Tomorrow we have our first Review Meeting – we being the team – about the FSLT12 MOOC experience. There is every intention to run the MOOC again next year. I think the intention is to offer it for credit. I may not be involved next year – but whether or not this is the case it is worth thinking about lessons learned from this first offering of #fslt12.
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I thought it would be useful to make a note of these lessons that I have learned before tomorrow’s meeting, i.e. before being influenced by the others.
Overall, my perception is that the MOOC was a success, although I haven’t seen any of the evaluations yet. Feedback in blogs and in Blackboard Collaborate has been positive – but of course this is only the feedback from those who participated, not from the many who didn’t. It is almost impossible to reach the people who registered but then didn’t visibly interact. We don’t know whether they were ‘lurking’ or simply not there. And if not there, why did they sign up and then not engage?
For me it has been a wonderful opportunity to be ‘on the other side of the fence’ – so to speak, i.e. working with Oxford Brookes to convene the MOOC, rather than be a participant. I have been a participant in five other MOOCs before this one. What have I learned from working in this one as a convener?
– First – it is a lot of hard work – so hats off to Stephen Downes, George Siemens and Dave Cormier who started all this off. I hadn’t realized that despite the ‘hands off’ approach that they appear to adopt, quite how much hard work goes on behind the scenes. I would imagine that this was particularly so for CCK08 and that is maybe why they changed the format slightly for subsequent MOOCs.
– Having a good handle on the technology is absolutely essential. In a recent Slideshare presentation Stephen wrote that his law of MOOCs is that if connectivity is not distributed then it is not a MOOC . But this requires a degree of technical expertise that cannot be taken for granted. Fortunately for us we had three wonderful technologists – Joe Rosa, who sorted out the Moodle site for us, Sylvia Currie who not only ‘lent us’ her Blackboard Collaborate site, but also managed it all for us and Liz Lovegrove, who uploaded presentations, videos and resources to our Moodle site. And of course George created the WordPress site. So we did encourage distribution of connectivity across different technologies – and in that sense, according to Stephen, we were a MOOC.
– but we were not a ‘massive’ MOOC and for me this gave it all more of an ‘open course’ feel. Ultimately, after the initial surge of interest, we had the assessed participants and a few non-assessed participants fully interacting in the forums and Blackboard Collaborate. How many others were ‘watching’, I don’t know, but maybe there are some analytics there somewhere that George and Joe have seen. But what I learned from this is that it doesn’t have to be ‘massive’ to ensure diversity. We had a wonderfully diverse mix of learners from experienced to novice, across very diverse disciplines. My perception was that this was an excellent opportunity for novices to learn from experts and for experts to have their eyes opened by the novices. This for me was the most rewarding aspect of the MOOC.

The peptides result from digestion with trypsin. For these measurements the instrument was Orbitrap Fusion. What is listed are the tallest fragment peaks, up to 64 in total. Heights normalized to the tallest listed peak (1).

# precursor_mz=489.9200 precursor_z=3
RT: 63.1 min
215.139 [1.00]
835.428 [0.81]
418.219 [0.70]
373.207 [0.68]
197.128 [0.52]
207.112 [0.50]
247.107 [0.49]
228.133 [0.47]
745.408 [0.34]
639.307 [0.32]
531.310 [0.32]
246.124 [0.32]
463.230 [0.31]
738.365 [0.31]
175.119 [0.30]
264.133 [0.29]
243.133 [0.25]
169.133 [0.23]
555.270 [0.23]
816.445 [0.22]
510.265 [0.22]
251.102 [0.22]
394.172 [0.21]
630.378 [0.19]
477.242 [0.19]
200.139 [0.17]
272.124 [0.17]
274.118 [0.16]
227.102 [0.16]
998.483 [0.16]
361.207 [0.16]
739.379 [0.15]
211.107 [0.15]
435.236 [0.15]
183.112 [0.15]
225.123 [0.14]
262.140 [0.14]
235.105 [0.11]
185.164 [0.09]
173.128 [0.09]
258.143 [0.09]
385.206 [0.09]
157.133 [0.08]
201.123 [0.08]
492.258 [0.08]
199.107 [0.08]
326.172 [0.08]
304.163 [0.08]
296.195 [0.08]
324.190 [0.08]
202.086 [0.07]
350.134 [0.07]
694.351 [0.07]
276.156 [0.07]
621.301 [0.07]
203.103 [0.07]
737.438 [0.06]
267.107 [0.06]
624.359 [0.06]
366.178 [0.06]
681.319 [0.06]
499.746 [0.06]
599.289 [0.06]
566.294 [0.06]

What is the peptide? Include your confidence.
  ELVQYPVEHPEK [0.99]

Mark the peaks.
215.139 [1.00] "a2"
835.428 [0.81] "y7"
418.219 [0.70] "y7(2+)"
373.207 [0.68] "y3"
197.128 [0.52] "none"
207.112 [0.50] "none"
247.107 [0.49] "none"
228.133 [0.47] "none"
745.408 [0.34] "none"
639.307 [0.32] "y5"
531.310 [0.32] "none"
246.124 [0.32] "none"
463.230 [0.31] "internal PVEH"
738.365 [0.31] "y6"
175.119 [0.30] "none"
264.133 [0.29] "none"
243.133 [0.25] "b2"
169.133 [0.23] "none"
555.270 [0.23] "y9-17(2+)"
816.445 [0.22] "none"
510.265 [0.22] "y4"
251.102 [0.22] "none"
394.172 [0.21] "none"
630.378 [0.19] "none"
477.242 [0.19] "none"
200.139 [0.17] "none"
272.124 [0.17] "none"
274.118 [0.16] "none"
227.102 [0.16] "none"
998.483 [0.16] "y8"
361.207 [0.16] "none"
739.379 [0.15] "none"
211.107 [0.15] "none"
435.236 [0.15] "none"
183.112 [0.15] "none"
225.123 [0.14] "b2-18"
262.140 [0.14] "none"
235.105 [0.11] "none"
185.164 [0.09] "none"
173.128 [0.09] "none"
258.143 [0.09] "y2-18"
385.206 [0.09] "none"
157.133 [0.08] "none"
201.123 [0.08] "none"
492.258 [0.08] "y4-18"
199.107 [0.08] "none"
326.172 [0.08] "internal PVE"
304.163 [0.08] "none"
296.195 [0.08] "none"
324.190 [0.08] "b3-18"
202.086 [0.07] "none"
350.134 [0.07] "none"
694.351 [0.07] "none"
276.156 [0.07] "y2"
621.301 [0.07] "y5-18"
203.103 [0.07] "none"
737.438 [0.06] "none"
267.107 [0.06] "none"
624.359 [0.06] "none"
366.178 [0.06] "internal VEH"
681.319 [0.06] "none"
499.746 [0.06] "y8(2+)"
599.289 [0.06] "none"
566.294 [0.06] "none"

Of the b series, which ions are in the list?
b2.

– I was reminded once again that online, those who are committed to learning put in more than 100% of effort and therefore breadth and depth issues need to be balanced very carefully. In Week 5 Greg Benfield provided some excellent resources on evaluation, but these were not discussed because both assessed and non-assessed participants who were still with us were completely focused on the microteaching activity. On reflection this is no more than you would expect.
– And I was reminded once again about how hard it is to get assessment right, so that feedback is constructive and leads to further learning. The type of assessment that we were offering was through personalized feedback. This involves developing a relationship with the ‘to be assessed’ participant. For ‘massive’ MOOCs, this simply does not scale up – so there is a lot to learn about how much learners can learn from the Stanford type of MOOC and ‘mechanised’ feedback, as opposed to the one-to-one type of feedback we offered. Which offers the best learning experience? This would be worthy of a research paper I think.
– And finally I experienced the troubling thoughts of whether I should be a ‘traditional teacher’ in this MOOC, or whether MOOCs require a different type of interaction. I alluded to this in my last post. What I like about MOOCs as a participant is that I don’t have anyone ‘watching over me’. I can do my own thing. But as a MOOC convener I’m not sure how far my ‘watching over’ responsibility should extend. I have been a teacher (in the traditional sense) my whole working life and I now feel a dilemma between being responsible for the learners I work with and the autonomy that MOOCs promote. I haven’t sorted this out in my own head yet – but I do know that I have played a ‘teacher’ role in this MOOC – which suggests to me that it hasn’t quite fitted with what I perceive a MOOC to be.
– Finally I learned a lot about working in Blackboard Collaborate – mainly due to Sylvia Currie’s openness in sharing her expertise, but also because I have never before had the opportunity to be a Moderator for so many sessions in a row. This was very valuable and I will probably write another blog post about what I learned in relation to this.
I’m looking forward to our review meeting tomorrow to hear what others think.